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At one time the answer would have been simple - a general elction would have ensued.

However under the Fixed-term Parliaments Act a two-thirds majority is required to trigger a general election.

It is my understanding that a different government has to be installed within 14 days. In the present circumstances is there any order of priority in which the Queen would call potential Prime Ministers to the Palace? Would it have to begin with the Leader of the Opposition?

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    While a vote of no confidence could happen if the vote on the Brexit deal fails, it's not a given - so the question is currently somewhat hypothetical. So, are you asking what happens if the Brexit deal is rejected, or is this a more general question on what happens if a government loses a confidence vote? – Steve Melnikoff Nov 27 '18 at 10:16
  • @SteveMelnikoff If the Withdrawal deal is rejected, two weeks today -11 December- as most observers currently expect will happen, it would seem quite likely to me that the Opposition would put down a motion of no confidence. (If a government has been defeated on its most important policy, how can it be avoided). Of course the Conservative rebels and the DUP could come to TM's aid and ensure she survives the vote of confidence (that raises different questions about what might happen next). But my concern here is as to what happens if the government is defeated. – WS2 Nov 27 '18 at 10:32
  • It is unlikely that Tory MPs voting against the Brexit deal would also vote for a motion of no confidence, because they have nothing to gain from doing that. A GE won't help them, they would prefer May to either continue and get a better deal or to have an internal Tory leadership contest. A GE simply risks them losing seats and Labour gaining power. – user Nov 27 '18 at 10:41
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    @DrunkCynic My understanding is that asking what the rules governing the situation are is on topic, speculation on what events will occur in the grey areas is off topic. I'm not sure if there's a duplicate to the priority question. – origimbo Nov 27 '18 at 14:04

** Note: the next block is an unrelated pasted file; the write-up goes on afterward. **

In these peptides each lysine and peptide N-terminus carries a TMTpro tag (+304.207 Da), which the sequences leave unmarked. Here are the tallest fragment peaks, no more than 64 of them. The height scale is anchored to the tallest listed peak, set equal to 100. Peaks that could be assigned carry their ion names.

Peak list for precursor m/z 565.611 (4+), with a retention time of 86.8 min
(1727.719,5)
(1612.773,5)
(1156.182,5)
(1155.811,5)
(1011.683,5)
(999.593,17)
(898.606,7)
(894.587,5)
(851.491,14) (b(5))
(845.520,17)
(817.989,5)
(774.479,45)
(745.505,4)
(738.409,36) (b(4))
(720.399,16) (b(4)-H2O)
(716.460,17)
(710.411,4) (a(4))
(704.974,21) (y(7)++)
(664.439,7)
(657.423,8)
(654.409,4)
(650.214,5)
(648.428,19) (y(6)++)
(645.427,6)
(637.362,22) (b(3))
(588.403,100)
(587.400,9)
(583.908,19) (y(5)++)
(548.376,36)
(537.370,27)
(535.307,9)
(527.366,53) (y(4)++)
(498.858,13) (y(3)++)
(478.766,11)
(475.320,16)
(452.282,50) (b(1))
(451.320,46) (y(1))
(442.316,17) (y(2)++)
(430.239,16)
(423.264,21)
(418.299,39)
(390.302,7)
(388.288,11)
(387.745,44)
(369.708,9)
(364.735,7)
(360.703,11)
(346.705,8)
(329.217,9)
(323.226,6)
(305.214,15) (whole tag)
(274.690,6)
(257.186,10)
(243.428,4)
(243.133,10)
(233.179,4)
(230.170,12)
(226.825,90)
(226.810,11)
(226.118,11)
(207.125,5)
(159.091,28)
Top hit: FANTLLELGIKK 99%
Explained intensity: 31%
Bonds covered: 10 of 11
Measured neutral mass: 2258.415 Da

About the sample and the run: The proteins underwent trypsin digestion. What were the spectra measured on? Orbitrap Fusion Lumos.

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    @DrunkCynic the question could be rephrased to remove the date references. What happens following a vote of no-confidence with respect to the 14 day period and who is able to attempt to win a follow on confidence vote seems a good one. There is no need for it to be tied specifically to the Brexit Deal vote, but that is the most obvious current trigger event. – Jontia Nov 27 '18 at 14:58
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In the event of a vote of no confidence a government has 14 days to win another one. It can be the same government that lost, or any group of MPs that commands enough of a majority to win a motion of confidence. If they can do so then they may continue governing, if not a general election is automatically triggered.

This was all by convention prior to 2011, when the Fixed Term Parliament Act wrote it into law.

https://en.wikipedia.org/wiki/Motions_of_no_confidence_in_the_United_Kingdom http://www.legislation.gov.uk/ukpga/2011/14/enacted https://assets.publishing.service.gov.uk/government/uploads/system/uploads/attachment_data/file/60641/cabinet-manual.pdf#page=22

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    That should be a government, not the government (that is to say, the new government doesn't have to contain any of the members of the previous one). – origimbo Nov 27 '18 at 10:49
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    I think "the" is correct, because it's not like the opposition could just say "okay, we are in charge now, we are having a confidence vote and will then govern". The government that lost the vote, as an institution, is the one that can select new leaders and ministers by whatever mechanism the party/coalition has. – user Nov 27 '18 at 10:55